Windsor Star Taylor Campbell Updated: January 31, 2019
When getting help to people living on the streets poses a challenge, put the help on wheels. That’s the solution offered by a new mobile mental health and addictions treatment initiative, which hit the road for the first time Thursday evening to connect Windsor’s most vulnerable with community supports. The public at large should expect this kind of thing from their healthcare system. Born from a unique collaboration between four local community agencies, the Mobile Outreach and Support Team pilot project will see a support worker, an outreach worker, and a driver trained to assist people with physical disabilities travel around the city’s downtown and west side to link individuals living on the streets with short and long-term care. Over the next five months, the team of three will move between designated stops Monday through Friday from 5 p.m. to 9 p.m., a time when a gap in mental health services exists, said Hotel Dieu Grace Healthcare CEO Janice Kaffer.
A fully accessible van provided by ALSO, pictured Thursday, January 31, 2019, will be used for a new pilot project called Mobile Outreach Support Team (MOST) that will head out with a team of specialists to help those that are vulnerable in the community. Dax Melmer / Windsor Star “We do have outreach services during the day, but individuals expressed concerns about accessing services during the evening,” Kaffer said. Her organization funded the pilot project and will evaluate its success after it ends in June, tweaking it as needed until then. “We’ve never done anything quite like this before.”
On Mondays, Wednesday, and Fridays, the team will visit two of three downtown locations Kaffer said outreach workers identified as places vulnerable people frequent: the Windsor Public Library’s downtown branch, Wheelton Manor on Glengarry Avenue, and the Downtown Windsor Business Accelerator on Ouellette Avenue. On Tuesdays and Thursdays, the team will visit two of four places further west: the corner of University Avenue West and Bruce Avenue, the underpass at University Avenue West and Caron Avenue, the Ontario Addiction Treatment Centre, and Adie Knox Herman Arena. Individuals wondering where the van is can call or text a cell phone number operated by one of the team members during hours of operation, Kaffer said, so they know where to go on any given night. But the van will not deviate from its planned stop to come to callers, she added.Family Services Windsor-Essex, Assisted Living Southwestern Ontario, the Canadian Mental Health Association’s local branch, and Hotel Dieu Grace Healthcare have been planning the Mobile Outreach Support Team together for over six months, Kaffer said. The “innovative and creative” project was possible because the participating agencies checked their egos at the door and worked for the good of the community, rather than to help their public images, she said, adding she believed these collaborations would occur more frequently in the future.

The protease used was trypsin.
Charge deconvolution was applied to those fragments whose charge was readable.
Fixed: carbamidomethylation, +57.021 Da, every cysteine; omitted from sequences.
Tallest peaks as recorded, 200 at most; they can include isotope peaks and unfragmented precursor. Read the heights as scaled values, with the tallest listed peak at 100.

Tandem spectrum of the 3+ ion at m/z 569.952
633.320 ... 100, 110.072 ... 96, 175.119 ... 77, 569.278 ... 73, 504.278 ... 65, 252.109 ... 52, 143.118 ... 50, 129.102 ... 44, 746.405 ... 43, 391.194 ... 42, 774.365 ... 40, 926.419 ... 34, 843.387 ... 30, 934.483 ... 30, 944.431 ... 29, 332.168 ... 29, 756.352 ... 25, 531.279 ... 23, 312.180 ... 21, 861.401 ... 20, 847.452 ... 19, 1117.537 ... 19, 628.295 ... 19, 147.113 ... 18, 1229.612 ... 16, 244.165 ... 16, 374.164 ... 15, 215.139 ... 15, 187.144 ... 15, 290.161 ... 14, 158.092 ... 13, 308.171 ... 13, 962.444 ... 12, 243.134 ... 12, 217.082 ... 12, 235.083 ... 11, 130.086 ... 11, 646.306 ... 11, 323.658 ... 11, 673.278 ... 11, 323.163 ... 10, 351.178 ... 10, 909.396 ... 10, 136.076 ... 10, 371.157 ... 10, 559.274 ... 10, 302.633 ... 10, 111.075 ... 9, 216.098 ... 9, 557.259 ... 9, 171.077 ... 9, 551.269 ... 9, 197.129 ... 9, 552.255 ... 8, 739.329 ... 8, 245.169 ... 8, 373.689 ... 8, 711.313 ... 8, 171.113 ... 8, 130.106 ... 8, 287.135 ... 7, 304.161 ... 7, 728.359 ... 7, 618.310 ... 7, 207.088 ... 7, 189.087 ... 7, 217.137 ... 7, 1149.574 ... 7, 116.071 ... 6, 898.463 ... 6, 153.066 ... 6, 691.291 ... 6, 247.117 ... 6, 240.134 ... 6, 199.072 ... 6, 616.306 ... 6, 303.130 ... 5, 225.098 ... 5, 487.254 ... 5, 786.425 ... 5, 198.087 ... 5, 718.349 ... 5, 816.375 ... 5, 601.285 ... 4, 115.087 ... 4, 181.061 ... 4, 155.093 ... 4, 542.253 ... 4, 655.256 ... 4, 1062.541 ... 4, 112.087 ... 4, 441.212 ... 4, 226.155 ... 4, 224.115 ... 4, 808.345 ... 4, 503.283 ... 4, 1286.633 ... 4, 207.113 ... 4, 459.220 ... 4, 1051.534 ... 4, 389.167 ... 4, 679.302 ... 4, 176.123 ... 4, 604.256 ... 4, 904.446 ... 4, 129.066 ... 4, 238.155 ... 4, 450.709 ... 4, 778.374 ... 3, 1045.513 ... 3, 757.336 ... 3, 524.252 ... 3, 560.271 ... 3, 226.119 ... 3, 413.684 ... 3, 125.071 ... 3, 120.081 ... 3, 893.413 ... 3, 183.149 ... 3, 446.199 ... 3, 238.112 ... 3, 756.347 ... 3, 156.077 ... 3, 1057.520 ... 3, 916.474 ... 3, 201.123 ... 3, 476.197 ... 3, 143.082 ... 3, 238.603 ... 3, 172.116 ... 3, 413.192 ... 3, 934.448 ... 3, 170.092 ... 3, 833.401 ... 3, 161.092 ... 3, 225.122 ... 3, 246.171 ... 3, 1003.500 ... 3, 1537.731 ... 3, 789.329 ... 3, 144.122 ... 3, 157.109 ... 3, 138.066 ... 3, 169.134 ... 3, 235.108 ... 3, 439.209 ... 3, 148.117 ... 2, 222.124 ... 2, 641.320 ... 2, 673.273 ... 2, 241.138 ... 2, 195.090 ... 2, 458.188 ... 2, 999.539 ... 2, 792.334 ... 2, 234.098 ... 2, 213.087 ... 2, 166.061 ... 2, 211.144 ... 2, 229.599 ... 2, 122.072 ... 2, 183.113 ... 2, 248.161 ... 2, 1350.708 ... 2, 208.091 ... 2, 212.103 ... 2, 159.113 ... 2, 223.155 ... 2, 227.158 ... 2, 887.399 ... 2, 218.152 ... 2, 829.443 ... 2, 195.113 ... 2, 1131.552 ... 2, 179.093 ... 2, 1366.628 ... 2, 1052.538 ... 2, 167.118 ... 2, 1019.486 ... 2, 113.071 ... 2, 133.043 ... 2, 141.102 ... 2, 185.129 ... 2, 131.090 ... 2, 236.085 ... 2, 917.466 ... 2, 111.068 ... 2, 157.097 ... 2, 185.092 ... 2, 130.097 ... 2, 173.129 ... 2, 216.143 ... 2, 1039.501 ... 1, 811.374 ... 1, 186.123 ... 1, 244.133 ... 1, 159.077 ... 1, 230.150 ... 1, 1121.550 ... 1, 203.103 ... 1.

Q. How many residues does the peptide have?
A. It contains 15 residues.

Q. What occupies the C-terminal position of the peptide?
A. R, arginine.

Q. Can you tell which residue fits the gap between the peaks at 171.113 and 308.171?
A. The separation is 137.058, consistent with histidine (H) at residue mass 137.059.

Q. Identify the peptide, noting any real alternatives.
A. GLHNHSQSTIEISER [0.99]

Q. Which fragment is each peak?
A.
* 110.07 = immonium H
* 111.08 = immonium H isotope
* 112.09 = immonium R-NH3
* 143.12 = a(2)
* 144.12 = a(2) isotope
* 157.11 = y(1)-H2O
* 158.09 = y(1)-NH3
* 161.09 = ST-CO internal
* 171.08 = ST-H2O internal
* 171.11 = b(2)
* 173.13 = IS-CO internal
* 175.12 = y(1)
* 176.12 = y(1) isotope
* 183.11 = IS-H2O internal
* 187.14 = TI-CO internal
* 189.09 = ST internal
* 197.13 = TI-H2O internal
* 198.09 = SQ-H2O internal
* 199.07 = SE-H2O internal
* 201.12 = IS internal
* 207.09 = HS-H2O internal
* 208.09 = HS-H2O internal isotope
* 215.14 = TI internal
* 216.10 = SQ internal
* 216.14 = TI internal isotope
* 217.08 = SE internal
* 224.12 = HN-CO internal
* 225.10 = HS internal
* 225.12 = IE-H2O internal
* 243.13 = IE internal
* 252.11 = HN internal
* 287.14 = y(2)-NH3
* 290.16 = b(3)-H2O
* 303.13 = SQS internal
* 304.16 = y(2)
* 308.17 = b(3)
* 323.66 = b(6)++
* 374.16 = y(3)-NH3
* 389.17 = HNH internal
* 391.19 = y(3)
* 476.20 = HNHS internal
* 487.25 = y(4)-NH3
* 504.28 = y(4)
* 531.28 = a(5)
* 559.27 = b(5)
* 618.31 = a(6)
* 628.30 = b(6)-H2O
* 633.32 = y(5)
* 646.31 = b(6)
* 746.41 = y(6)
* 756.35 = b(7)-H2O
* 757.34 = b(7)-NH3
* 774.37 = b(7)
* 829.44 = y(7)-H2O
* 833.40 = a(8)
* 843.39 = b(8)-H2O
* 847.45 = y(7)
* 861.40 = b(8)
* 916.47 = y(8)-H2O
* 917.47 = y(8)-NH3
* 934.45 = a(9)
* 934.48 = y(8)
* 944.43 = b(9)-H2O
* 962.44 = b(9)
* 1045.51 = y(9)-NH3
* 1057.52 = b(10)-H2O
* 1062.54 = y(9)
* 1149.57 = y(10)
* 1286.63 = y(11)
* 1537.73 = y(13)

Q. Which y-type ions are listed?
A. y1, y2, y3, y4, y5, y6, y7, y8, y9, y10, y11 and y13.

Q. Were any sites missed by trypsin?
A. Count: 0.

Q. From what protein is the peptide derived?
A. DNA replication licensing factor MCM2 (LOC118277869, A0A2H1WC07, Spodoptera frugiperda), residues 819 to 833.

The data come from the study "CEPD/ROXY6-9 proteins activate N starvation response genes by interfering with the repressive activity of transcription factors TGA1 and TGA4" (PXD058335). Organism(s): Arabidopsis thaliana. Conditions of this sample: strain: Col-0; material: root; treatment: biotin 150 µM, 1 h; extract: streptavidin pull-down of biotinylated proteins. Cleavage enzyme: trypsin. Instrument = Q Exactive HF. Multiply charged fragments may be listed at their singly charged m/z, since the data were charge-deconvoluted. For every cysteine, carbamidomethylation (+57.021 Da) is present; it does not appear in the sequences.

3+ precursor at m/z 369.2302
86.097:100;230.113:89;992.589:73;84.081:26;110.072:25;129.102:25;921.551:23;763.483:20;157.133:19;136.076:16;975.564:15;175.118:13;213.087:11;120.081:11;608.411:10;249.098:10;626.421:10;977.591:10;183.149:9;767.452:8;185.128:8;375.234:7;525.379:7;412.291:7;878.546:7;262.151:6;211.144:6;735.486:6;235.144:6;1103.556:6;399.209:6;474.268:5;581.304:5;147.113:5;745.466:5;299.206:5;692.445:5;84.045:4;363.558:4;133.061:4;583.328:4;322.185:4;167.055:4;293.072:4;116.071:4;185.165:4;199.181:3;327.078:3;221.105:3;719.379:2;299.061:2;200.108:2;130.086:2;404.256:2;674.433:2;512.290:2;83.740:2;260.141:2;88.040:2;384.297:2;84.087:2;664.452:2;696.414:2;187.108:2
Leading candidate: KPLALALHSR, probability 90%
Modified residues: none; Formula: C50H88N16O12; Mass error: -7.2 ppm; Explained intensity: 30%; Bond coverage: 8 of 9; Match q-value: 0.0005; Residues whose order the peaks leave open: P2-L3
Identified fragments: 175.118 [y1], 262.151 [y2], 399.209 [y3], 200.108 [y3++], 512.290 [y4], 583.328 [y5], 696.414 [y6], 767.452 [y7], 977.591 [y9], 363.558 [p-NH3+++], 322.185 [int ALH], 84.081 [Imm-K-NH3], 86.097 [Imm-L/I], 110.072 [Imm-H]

“The public at large should expect this kind of thing from their healthcare system,” Kaffer said. “It really is about making sure we’re having an impact.” Inside the 26-foot fully accessible van, the team had storage bins containing day-to-day necessities—toothbrushes, lip balm, deodorant, soap, and more—as well as snacks, water bottles, blankets, and other cold weather supplies. Also onboard were Naloxone kits and the basics of a needle exchange program, though Kaffer emphasized the van was not a safe injection site. In addition to handing out needed items, the team will provide individuals with information about community services available to them outside the van, Kaffer said. “Many folks living in public spaces have had difficulty accessing the services they need in the past,” Kaffer said, citing barriers to access including people not knowing what services are available, not knowing where to go to access services, and not being well enough to realize they may be assisted by local agencies.
Kaffer said she hoped the mobile team could help individuals establish a trusting relationship with community agencies, so they would ultimately feel comfortable visiting Hotel Dieu Grace Healthcare’s Transitional Stability Centre on Ouellette Avenue, which provides mental health and addictions treatments. If the final evaluation deems the Mobile Outreach and Support Team pilot project a success, the founding organizations will seek funding to continue and expand it from the province, Kaffer said. If the project doesn’t work, the collaborators will try something else.
To find out where the mobile team will be on a given evening,
visit www.hdgh.org/MOST, or call (226-787-5724)